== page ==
I only shoot at around 18-30mm, mostly 18mm.

Yes, I see what you are saying about the DoF. I'd certainly stop shooting at narrower apertures and exploit the f1.8 if I knew I could focus properly. I'm only using F8, F11 etc to give me more chance of getting things right.

Out of interest, I wonder how professionals shooting gigs, clubs etc get around this. I presume they are using lenses with very wide apertures. How would they focus, assuming the light is too low to auto-focus?

01-03-2016, 01:37 PM - 2 Likes   #5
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Concert photography is usually done without using flashes, similar to certain sports events. Even a F/1.4 lens won't allow you to use shutter speeds comparable to flash sync speeds. You'll have to raise ISO speed to your least acceptable values. DOF increases with shorter focal length & crop factors > 1. Shouldn't be much of an issue if you have the main artist in focus.
01-03-2016, 01:54 PM - 1 Like   #6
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Definitely get a larger aperture lens but also be prepared to shoot up to 3200 ISO assuming you have to capture movement.

While you are wise to shoot at lower apertures, generally one or two stops below maximum should give you a fair balance of depth of field and sharpness. Also under exposing by a stop is usually ok in RAW format. With club shots always expose for highlights to ensure you don't blow out whiter faces.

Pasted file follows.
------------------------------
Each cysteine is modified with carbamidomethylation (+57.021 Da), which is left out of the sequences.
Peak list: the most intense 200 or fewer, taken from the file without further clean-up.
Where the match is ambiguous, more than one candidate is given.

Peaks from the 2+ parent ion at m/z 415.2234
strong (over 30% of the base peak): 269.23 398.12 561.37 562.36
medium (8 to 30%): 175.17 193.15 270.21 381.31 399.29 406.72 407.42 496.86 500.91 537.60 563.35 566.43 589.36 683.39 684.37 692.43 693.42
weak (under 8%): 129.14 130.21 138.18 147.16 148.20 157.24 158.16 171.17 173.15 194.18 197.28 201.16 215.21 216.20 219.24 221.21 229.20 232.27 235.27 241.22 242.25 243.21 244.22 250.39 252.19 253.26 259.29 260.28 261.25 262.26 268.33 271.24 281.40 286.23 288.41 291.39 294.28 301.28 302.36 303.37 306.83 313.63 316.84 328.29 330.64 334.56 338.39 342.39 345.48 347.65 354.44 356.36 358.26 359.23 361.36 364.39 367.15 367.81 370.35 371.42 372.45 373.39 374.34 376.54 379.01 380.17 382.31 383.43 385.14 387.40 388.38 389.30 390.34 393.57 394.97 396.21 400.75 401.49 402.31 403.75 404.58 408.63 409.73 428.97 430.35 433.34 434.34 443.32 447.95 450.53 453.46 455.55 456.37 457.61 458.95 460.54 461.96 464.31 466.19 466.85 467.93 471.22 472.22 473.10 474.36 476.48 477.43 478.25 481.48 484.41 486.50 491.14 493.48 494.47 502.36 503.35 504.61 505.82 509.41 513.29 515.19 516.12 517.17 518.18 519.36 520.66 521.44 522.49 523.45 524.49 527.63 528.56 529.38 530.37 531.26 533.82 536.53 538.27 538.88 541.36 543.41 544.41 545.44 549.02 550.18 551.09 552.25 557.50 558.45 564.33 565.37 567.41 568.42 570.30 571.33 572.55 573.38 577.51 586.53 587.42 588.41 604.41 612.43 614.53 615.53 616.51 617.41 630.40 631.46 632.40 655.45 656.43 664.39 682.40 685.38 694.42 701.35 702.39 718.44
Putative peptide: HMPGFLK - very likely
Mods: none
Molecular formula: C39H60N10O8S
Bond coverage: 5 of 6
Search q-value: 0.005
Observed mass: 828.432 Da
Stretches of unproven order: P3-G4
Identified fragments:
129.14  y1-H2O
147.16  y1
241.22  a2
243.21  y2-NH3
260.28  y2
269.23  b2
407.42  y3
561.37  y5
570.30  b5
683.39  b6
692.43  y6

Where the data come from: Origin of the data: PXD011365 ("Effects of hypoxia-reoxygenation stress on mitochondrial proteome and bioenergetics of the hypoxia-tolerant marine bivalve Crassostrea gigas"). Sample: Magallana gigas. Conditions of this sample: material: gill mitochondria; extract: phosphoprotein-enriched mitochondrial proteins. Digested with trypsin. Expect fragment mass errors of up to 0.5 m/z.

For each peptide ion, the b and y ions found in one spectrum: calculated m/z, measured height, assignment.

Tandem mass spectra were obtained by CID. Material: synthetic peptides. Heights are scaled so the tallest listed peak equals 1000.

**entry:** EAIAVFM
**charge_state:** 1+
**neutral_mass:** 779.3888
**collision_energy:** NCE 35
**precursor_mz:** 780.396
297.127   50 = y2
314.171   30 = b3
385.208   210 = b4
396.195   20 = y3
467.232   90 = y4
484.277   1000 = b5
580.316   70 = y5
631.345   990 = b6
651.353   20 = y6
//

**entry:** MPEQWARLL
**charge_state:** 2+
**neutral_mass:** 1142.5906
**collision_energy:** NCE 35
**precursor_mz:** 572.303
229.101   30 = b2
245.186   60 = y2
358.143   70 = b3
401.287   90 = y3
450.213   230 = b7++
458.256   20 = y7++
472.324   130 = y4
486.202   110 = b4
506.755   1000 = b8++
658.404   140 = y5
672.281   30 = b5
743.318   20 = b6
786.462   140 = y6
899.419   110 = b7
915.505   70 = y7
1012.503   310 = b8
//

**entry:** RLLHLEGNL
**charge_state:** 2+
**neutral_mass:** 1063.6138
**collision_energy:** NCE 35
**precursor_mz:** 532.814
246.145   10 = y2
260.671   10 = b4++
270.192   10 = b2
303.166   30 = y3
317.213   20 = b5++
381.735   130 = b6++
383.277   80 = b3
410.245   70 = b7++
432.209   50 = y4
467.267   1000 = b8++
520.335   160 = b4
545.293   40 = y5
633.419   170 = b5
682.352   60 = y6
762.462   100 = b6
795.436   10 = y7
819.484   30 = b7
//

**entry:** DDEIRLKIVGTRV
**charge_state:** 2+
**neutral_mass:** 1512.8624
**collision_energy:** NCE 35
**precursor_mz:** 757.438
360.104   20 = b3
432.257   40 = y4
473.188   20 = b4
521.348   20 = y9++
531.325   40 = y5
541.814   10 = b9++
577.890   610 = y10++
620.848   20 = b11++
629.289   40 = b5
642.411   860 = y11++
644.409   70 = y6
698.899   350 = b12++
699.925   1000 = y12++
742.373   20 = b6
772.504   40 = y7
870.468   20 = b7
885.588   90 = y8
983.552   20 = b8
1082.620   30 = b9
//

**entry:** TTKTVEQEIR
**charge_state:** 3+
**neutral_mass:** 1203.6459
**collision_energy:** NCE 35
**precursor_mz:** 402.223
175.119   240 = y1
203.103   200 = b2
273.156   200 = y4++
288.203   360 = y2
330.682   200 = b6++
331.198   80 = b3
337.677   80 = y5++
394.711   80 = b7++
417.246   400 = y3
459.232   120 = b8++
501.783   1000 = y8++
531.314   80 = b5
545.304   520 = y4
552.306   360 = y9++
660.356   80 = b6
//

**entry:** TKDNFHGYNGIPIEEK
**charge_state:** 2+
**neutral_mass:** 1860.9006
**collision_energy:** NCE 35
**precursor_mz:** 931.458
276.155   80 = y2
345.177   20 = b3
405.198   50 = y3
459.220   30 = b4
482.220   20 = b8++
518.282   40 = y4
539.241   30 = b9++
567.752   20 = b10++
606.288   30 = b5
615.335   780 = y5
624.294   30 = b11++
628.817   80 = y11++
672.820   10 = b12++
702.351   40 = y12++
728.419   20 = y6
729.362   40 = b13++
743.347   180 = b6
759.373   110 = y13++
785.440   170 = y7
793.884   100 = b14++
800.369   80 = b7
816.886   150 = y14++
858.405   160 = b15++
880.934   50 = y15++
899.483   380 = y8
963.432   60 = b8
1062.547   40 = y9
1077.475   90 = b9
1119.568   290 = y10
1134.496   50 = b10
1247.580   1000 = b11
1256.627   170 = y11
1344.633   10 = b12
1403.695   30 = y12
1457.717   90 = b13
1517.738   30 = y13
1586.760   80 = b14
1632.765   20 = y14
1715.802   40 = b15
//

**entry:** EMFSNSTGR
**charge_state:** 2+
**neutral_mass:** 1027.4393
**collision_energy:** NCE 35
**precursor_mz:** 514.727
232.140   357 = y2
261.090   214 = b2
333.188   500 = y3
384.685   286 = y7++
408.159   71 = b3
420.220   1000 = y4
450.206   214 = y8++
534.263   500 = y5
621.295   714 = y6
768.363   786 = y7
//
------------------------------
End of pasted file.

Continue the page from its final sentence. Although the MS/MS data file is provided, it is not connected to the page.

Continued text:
I aim for exposing most of my shots at F2.8 - F4 at between 1/60th to 1/125th sec and adjust ISO to accommodate.

The nice thing about digital is you can check the results for sharpness and exposure as you go.

Once you've got a decent pic I'd use a lot of multi-exposure shots to ensure you get the right image and delete the less useful pix as you go.

Learn a good noise reduction post processing technique so you can get the cleanest output from the session.
01-03-2016, 02:00 PM - 1 Like   #7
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QuoteOriginally posted by Popty Ping Quote
Thanks very much for the reply.

I just use the 18-55mm kit lens or my 18-250 travel zoom. They're the only lenses I have.

I only shoot at around 18-30mm, mostly 18mm.

Yes, I see what you are saying about the DoF. I'd certainly stop shooting at narrower apertures and exploit the f1.8 if I knew I could focus properly. I'm only using F8, F11 etc to give me more chance of getting things right.